1 ASBESTOS By Robert L. Virta Asbestos is a generic name given to six fibrous minerals that markets were friction products, packings, and roofing products have been used widely in commercial products. The six types with 33%, 12%, and 50% of the asbestos market, respectively. of asbestos are chrysotile, crocidolite, amosite, anthophyllite More than 99% of the asbestos consumed domestically was asbestos, tremolite asbestos, and actinolite asbestos. The most chrysotile. The remainder was crocidolite. Ninety-four percent widely used variety is chrysotile. The properties that make of the chrysotile consumed in the United States was grade 7, asbestos so versatile and cost effective are high tensile strength, chemical and thermal stability, high flexibility, low electrical conductivity, and large surface area. followed by grades 5, 6, 4, and 3. (See table 2.) Markets for crocidolite were very limited and consumption was estimated to be less than 5 tons despite reported imports of 197 tons. Legislation and Government Programs Prices The Occupational Safety and Health Administration issued a notice amending its asbestos standard covering general industry, construction, and the shipyard industry. The notice provided corrections and clarifications concerning respirator use, signs, training, medical surveillance, and limitations for Class III and Class IV work (U.S. Department of Labor, 1996). A variety of asbestos-containing civilian products are used by the military. Examples include friction materials (brakes and clutches), gaskets, packings, asbestos-reinforced plastics, and roofing products for use on military vehicles, ships, rockets, missiles, and in military construction. Strategic-grade asbestos is not required in the manufacture of these products and classified applications which use strategic-grade asbestos are believed to be minimal. Consequently, the Department of Defense authorized the disposal of 9,767 metric tons of strategic- and nonstrategic-grade chrysotile; 30,849 tons of amosite; and 33 tons of crocidolite from the National Defense Stockpile. Production Chrysotile was the only variety of asbestos produced in the United States. It was mined in the United States by one company, KCAC Inc., in San Benito County, CA. KCAC operated a mine in a highly sheared serpentinite composed of Foreign Trade matted, short fiber chrysotile and unfractured serpentinite (also called a mass fiber deposit). The ore was stripped and wet The value of asbestos fibers and asbestos products exported processing was used to beneficiate the fiber. Domestic and reexported decreased 10% in Japan was the largest production (sales) increased slightly to 9,550 tons. (See table importer of unmanufactured asbestos fiber. Canada was the 1.) Domestic production data for asbestos were collected by largest importer of unmanufactured fibers and manufactured means of a voluntary survey of the one domestic mining operation, representing 100% of the sales data shown in table 1. Consumption U.S. consumption of asbestos remained essentially unchanged at 21,700 tons in The three leading domestic The average unit value of domestically produced asbestos decreased slightly from that of Unit values for all varieties of imported asbestos ranged from $147 per ton to $2,274 per ton and averaged $226 per ton. Unit values for all varieties of exported asbestos ranged from $173 per ton to $4,883 per ton and averaged $345 per ton. The customs unit value for imported chrysotile ranged from $147 per ton to $2,274 per ton. The average unit value for imported crude chrysotile was $1,717 per ton. The average unit values for spinning grade chrysotile and other chrysotile types were $277 per ton and $219 per ton, respectively. Higher unit values for chrysotile imports were associated with shipments of only a few tons or shipments of long-fiber chrysotile from Zimbabwe. The average unit value for imported crocidolite was reported to be $186 per ton. (See table 3.) Approximate equivalents, in dollars per metric ton, of prices for Canadian chrysotile, f.o.b. mine, ranged between $315 per ton and $2,705 per ton, depending on the grade. Chrysotile from South Africa ranged from $200 per ton to $440 per ton. Crocidolite from South Africa ranged from $640 per ton to $920 per ton (Industrial Minerals, 1996b). Quoted prices should be used only as a guideline because actual prices depend on the terms of the contract between seller and buyer. products from the United States, followed by Mexico, and Japan. (See table 4.) The only increases in export value were observed for the manufactured asbestos fiber products and the clutch facings and linings categories. Exports and reexports of brake linings and disk pads accounted for 80% of the value of all manufactured asbestos products. (See table 5.) Approximately 15,400 tons of asbestos were exported in The exports included asbestos crudes, fiber, stucco, sand, U.S. GEOLOGICAL SURVEY MINERALS INFORMATION 1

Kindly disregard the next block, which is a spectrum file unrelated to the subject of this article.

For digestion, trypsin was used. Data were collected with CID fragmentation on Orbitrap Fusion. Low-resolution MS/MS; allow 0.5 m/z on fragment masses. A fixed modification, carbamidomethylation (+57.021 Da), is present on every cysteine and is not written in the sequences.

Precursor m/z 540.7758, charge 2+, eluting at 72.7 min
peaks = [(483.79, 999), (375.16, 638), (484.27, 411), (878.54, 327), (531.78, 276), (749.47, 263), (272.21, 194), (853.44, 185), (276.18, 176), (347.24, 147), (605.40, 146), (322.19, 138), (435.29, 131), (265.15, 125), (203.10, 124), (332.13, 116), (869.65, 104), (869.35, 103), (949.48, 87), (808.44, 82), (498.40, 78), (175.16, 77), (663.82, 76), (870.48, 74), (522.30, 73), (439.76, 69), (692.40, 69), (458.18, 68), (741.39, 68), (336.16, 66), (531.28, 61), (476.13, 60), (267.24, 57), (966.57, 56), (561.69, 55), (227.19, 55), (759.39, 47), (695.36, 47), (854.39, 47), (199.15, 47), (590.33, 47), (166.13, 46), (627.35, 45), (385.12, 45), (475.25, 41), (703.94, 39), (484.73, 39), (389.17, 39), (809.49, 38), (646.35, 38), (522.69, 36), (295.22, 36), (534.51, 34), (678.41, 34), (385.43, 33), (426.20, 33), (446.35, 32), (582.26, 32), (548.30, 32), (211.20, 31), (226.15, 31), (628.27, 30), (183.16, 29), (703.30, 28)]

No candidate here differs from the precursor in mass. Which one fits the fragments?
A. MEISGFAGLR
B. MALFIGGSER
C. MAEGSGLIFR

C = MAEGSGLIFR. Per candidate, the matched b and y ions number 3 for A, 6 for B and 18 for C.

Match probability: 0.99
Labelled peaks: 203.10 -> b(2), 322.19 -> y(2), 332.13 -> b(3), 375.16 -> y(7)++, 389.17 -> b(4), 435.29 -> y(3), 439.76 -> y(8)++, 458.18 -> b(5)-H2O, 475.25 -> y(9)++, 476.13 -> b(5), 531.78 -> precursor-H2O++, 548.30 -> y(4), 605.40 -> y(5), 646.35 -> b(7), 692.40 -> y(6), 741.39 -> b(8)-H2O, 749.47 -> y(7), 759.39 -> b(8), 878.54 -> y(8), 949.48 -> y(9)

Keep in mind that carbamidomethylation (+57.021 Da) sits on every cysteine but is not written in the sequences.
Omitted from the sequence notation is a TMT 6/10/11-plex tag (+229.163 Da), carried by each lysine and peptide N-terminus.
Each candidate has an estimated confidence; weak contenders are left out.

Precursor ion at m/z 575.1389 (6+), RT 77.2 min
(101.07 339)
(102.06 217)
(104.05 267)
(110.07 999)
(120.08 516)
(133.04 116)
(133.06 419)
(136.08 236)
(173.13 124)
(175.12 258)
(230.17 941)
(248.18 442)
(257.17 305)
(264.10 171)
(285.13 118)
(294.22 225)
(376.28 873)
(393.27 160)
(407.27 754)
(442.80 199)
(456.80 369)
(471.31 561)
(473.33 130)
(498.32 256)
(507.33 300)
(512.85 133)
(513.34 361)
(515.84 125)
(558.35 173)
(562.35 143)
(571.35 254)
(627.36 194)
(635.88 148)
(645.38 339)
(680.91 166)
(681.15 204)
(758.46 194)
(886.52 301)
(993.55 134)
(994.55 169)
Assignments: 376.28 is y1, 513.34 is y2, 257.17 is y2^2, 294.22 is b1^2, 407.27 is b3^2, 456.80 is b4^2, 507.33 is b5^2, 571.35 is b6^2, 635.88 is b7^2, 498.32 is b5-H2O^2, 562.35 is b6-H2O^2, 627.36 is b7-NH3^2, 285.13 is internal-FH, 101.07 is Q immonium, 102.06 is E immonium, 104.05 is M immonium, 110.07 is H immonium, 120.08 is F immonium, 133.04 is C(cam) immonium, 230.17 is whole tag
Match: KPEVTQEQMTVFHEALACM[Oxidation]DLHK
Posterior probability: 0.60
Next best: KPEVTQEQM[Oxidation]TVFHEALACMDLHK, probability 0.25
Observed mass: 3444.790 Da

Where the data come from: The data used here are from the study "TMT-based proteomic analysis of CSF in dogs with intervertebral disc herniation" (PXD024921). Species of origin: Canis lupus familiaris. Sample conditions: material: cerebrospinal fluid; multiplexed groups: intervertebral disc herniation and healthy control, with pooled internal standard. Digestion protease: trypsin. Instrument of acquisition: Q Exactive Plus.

2 and refuse. It is likely that some manufactured asbestos products, nonasbestos fiber, and/or nonasbestos mineral exports also were included in the export total. Exports of processed asbestos fiber (excluding stucco, sand, etc.) were estimated to be less than 10,000 tons in Canada supplied nearly all of the asbestos imported by the United States. Most of this asbestos fiber was chrysotile. (See table 6.) Approximately 197 tons of asbestos imports were reported as crocidolite in Based on the lack of any significant markets in the United States, most of the imports reported as crocidolite probably were chrysotile. Although Canada was listed as the source of crocidolite imports, the crocidolite was mined in South Africa and transshipped through Canada. World Review World production of asbestos was estimated to be 2.29 million tons. Russia continued to be the largest producer of asbestos, followed by Canada, China, Kazakstan, Brazil, and Zimbabwe. These countries accounted for 90% of the world production. (See table 7.) Turner and Newell PLC sold its share of its asbestos mines and mills in Zambia and Zimbabwe to Africa Resources. Africa Resources was established by Zimbabwean industrialists (Industrial Minerals, 1996c). The French Government issued a ban on the use of asbestos. The ban went into effect January 1, 1997 (Industrial Minerals, 1996a). In 1994, MDS of Germany agreed to invest $4.1 million in money or equipment in JSC Uralasbest in return for the right to purchase 15% of JSC Uralasbest. MDS, however, did not meet the terms of the agreement so an arbitration court decided that the 15% share of JSC Uralasbest would revert back to state ownership (Industrial Minerals in the CIS, 1996). JM Asbestos Inc. began development of an asbestos mine in Quebec. The mine will have an annual capacity of 250,000 tons. Partners in the development are Groupe Minier Asbestos- Estrie, an employees cooperative, and Capital d Amerique (North American Minerals News, 1996). The decrease should be much smaller than in previous years based on the large amount of substitution for asbestos that has already taken place within the U.S. manufacturing sector. A similar trend is expected to be followed for world production. Besides the health and environmental issues, economic problems have hampered production within the former Soviet Union, the leading producer of asbestos. Declines in world production of 4% to 7% per year can be expected based on the performance of the industry over the past 3 years. References Cited Industrial Minerals, 1996a, France bans asbestos: Quebec producers nervous: Industrial Minerals, no. 347, p b, Prices: Industrial Minerals, no. 351, p c, T&N dusts off last links with asbestos: Industrial Minerals, no. 343, p. 22. Industrial Minerals in the CIS, 1996, Asbestos: Industrial Minerals in the CIS, no. 2, p. 12. North American Minerals News, 1996, New asbestos mine in Quebec: North American Minerals News, no. 19, p. 3. U.S. Department of Labor, Occupational Safety and Health Administration, Occupational exposure to asbestos, tremolite, anthophyllite and actinolite: Federal Register, v. 61, no. 165, August 23, 1996, p SOURCES OF INFORMATION USGS Publications Asbestos. Ch. in Mineral Commodity Summaries, annual. Asbestos. Ch. in Mineral Facts and Problems, 1985, U.S. Bureau of Mines Bulletin 675. Asbestos. Ch. in United States Mineral Resources, U.S. Geological Survey Professional Paper 820. Other Asbestos Information Association/North America. The Asbestos Institute. Asbestos Cement Pipe Producers Association. Outlook Domestic asbestos consumption will decrease in response to opposition to its use in consumer goods and building products. 2 U.S. GEOLOGICAL SURVEY MINERALS INFORMATION